If there was such an API in the browser, I would want just the basics. I would make it sync, but make it available to web workers so that it could be offloaded along with other cpu intensive work that usually surrounds this kind of work.

For JS-Git I need non-buffered deflate and inflate. I don’t need raw-deflate or gzip style deflate, but I’m sure others would like these extra formats. I also need a form of inflate where I can feed it bytes a chunk at a time and the parser tells me when the end of the deflate stream has been reached and gives me back the extra bytes. I don’t need the output streaming, but others might. We should probably have streaming inflate and deflate for completeness and symmetry.

If it is helpful I could draft up a concrete API for discussion.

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A use case I’ve explored is for localStorage. Use of existing JS zip libs for images as dataURLs is unrealistically slow I’ve found. So it’s a +1 from me :wink:

+1

Why should this API only be available in the browser, though? I understand browsers currently have things like deflate compression built-in while stand-alone ECMAScript engines don’t, but if feasible, I’d prefer to add these features to ECMAScript so that they’re available in Node.js etc. as well.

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In the past the feedback on this has been “it can be done in script, even if optimisations are needed we should see what comes up” and “this would need streams”.

I think we’re at the point where we ought to move ahead with what we have. +1 to get the ball rolling.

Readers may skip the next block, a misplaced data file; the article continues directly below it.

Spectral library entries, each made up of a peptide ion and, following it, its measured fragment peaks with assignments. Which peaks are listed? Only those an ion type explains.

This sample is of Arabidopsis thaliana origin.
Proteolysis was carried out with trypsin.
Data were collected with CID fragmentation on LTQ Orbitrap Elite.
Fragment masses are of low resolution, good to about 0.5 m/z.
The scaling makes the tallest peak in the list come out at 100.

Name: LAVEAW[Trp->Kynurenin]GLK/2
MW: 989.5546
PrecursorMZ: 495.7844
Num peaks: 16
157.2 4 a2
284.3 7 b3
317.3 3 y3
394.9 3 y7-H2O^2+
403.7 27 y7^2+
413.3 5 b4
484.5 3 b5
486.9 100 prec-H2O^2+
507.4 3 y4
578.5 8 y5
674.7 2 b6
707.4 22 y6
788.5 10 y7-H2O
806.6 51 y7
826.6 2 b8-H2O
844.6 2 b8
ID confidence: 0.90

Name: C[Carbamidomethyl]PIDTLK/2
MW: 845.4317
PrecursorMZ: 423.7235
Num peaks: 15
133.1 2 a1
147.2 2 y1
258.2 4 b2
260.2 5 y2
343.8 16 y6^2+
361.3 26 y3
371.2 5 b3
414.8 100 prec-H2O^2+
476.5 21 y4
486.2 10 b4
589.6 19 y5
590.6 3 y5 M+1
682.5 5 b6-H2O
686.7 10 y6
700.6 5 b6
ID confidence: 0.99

@mathias: I don’t think this is in any way a language feature. It might be an API that multiple environments implement, like setTimeout, but it wouldn’t be part of the language or VM.

@creationix given the positive feedback here, I think at least a first-pass draft of a concrete API would be very helpful. Your experience as someone with a concrete use case would be invaluable :). And your tendency to start with just the basics sounds good too.

Why not? Can you elaborate on this? setTimeout is an interesting example; ideally that should just be part of ECMAScript too.

Every feature that gets standardized is an opportunity to increase interoperability between ECMAScript engines in browsers and non-browser JS engines. It would be a shame to dismiss opportunity right from the start.

I don’t see why it needs to be either. It can be specified on its own, then if ES wants to make it a language requirement it can just reference it. There’s no reason that specifying it on its own makes it browser-only.